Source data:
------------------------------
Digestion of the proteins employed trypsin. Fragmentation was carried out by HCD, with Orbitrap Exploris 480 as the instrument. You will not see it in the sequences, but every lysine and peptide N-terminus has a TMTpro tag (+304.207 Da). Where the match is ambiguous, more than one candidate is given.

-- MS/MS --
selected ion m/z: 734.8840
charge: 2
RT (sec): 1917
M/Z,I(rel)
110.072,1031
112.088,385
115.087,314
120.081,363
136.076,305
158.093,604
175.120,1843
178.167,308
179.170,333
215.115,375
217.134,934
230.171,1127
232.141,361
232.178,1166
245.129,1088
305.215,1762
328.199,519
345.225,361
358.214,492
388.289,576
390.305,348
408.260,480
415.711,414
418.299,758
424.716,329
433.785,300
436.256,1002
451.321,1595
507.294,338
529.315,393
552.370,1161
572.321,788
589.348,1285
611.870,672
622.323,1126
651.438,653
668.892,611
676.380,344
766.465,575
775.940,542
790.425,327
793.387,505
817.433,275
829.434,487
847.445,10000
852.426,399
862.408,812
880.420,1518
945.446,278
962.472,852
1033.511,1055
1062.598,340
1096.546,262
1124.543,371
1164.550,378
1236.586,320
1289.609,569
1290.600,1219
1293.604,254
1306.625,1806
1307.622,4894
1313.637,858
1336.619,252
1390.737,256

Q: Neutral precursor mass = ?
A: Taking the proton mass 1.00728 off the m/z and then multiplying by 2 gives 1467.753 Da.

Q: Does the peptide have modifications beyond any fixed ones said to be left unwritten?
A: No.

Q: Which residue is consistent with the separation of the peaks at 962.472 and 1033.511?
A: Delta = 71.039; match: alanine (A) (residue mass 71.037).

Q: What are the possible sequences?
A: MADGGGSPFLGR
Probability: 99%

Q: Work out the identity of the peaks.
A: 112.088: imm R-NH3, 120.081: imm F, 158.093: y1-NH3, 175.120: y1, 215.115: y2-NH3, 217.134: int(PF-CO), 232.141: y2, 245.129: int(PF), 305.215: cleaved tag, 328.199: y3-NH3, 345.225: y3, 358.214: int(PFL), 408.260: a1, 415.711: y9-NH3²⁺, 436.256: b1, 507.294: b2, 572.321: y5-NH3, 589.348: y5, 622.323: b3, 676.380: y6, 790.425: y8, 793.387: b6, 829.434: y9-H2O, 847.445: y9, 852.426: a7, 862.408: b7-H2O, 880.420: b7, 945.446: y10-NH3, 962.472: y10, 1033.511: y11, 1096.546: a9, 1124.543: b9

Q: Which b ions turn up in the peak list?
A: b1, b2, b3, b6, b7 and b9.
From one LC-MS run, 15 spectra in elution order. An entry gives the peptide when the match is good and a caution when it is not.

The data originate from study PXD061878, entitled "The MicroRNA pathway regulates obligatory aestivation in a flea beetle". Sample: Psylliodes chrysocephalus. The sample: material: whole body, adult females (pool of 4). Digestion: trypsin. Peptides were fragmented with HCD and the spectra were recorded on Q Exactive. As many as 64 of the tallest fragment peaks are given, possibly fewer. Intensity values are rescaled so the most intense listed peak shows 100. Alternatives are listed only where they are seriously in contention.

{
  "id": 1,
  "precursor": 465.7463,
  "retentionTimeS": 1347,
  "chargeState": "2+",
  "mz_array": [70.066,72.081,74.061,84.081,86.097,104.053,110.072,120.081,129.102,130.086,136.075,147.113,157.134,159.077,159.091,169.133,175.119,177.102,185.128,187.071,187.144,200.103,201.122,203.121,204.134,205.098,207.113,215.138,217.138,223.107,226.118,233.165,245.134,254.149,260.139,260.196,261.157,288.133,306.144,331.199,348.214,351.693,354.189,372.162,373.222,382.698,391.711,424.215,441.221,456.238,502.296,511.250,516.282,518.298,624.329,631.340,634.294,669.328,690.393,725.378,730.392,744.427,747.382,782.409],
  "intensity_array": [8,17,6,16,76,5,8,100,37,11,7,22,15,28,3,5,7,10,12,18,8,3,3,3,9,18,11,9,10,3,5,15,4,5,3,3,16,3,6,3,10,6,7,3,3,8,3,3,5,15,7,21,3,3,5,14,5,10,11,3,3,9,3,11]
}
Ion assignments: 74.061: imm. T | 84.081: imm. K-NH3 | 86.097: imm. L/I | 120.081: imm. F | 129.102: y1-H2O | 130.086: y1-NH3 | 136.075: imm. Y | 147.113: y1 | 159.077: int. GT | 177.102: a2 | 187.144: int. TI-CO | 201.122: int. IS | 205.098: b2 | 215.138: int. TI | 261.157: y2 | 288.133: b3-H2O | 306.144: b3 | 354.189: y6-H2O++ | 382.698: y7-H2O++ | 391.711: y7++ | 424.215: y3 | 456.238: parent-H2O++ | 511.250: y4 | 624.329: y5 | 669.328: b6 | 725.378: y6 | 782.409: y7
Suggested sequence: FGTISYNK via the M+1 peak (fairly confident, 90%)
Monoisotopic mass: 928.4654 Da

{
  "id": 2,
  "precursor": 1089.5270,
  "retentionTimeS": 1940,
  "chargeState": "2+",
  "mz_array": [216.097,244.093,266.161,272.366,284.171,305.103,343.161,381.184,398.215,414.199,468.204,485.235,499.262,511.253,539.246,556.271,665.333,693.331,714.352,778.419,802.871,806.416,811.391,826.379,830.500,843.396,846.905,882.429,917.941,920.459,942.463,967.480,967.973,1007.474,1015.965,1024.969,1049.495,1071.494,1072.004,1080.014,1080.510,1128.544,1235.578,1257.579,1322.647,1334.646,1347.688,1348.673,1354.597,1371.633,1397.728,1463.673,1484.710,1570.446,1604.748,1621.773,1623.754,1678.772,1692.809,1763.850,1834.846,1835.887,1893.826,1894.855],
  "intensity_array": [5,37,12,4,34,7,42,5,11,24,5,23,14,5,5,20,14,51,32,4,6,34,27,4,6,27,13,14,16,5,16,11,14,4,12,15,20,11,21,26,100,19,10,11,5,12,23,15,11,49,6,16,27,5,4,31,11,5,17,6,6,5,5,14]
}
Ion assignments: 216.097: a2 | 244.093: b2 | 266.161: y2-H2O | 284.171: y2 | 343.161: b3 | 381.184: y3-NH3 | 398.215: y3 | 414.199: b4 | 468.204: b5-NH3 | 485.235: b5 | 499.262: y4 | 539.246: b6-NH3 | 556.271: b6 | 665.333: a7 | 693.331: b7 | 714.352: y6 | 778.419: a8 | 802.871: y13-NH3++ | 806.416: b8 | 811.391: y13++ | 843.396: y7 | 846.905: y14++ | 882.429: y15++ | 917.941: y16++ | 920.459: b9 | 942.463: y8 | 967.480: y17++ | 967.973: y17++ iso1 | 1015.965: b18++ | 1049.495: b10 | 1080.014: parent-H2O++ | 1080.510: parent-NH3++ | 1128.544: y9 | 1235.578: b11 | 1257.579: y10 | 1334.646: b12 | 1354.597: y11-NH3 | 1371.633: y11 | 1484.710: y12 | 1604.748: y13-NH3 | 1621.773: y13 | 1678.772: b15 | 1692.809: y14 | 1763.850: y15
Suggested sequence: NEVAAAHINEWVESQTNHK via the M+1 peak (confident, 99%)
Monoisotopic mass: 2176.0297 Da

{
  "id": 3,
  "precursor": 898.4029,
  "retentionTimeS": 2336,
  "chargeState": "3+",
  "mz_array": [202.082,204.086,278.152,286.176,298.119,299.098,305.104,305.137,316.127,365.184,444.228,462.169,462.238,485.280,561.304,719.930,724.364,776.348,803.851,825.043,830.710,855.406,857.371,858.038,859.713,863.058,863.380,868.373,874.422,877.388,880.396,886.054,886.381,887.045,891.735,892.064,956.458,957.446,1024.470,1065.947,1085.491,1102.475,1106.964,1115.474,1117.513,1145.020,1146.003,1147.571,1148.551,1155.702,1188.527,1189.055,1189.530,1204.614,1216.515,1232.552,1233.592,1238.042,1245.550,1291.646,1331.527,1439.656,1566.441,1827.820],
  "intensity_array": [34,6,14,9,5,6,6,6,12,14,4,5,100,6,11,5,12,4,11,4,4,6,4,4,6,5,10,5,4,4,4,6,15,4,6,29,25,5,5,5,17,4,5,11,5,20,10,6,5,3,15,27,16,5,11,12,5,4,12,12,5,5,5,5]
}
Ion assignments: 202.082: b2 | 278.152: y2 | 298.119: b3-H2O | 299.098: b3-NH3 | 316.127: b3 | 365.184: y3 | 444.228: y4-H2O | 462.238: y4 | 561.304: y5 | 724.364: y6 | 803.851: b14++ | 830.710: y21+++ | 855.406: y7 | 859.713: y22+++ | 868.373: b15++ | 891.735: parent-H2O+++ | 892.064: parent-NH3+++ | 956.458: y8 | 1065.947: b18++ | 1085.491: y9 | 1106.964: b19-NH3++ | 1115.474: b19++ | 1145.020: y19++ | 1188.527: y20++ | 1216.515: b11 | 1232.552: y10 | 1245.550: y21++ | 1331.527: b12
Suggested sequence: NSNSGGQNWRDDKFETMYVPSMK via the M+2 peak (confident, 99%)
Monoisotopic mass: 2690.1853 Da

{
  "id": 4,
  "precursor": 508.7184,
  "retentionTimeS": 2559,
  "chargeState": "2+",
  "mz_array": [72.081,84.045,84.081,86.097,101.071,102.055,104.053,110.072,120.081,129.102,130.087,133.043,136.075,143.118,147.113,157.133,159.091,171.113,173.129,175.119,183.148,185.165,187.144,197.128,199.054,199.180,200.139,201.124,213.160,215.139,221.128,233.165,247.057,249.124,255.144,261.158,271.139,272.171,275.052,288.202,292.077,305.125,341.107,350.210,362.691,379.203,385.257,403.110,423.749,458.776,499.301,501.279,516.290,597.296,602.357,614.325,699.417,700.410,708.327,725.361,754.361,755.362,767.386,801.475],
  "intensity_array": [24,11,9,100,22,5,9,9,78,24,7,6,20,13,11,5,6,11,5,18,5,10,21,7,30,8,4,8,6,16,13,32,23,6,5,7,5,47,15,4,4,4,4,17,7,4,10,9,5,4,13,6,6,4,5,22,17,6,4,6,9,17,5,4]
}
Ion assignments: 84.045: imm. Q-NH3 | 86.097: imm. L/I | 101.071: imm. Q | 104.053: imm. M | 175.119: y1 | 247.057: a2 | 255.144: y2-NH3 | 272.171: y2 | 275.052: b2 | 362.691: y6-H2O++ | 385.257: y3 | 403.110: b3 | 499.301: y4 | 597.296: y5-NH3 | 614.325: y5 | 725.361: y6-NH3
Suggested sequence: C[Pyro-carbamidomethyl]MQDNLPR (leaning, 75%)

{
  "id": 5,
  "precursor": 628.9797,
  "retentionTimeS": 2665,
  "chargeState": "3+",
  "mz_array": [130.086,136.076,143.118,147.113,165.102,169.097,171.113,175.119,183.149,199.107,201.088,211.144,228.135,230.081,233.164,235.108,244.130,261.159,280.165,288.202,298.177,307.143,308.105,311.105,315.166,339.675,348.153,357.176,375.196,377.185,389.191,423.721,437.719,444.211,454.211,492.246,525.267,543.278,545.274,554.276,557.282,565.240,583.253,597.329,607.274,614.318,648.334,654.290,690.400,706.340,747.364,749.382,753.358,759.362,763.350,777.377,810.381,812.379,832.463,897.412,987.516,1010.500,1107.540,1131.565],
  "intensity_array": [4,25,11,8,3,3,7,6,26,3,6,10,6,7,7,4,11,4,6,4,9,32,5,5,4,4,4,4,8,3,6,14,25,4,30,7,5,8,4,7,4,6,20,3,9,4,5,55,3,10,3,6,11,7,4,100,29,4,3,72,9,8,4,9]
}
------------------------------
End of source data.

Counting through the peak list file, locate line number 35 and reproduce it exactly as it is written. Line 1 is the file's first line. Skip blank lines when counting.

507.294,338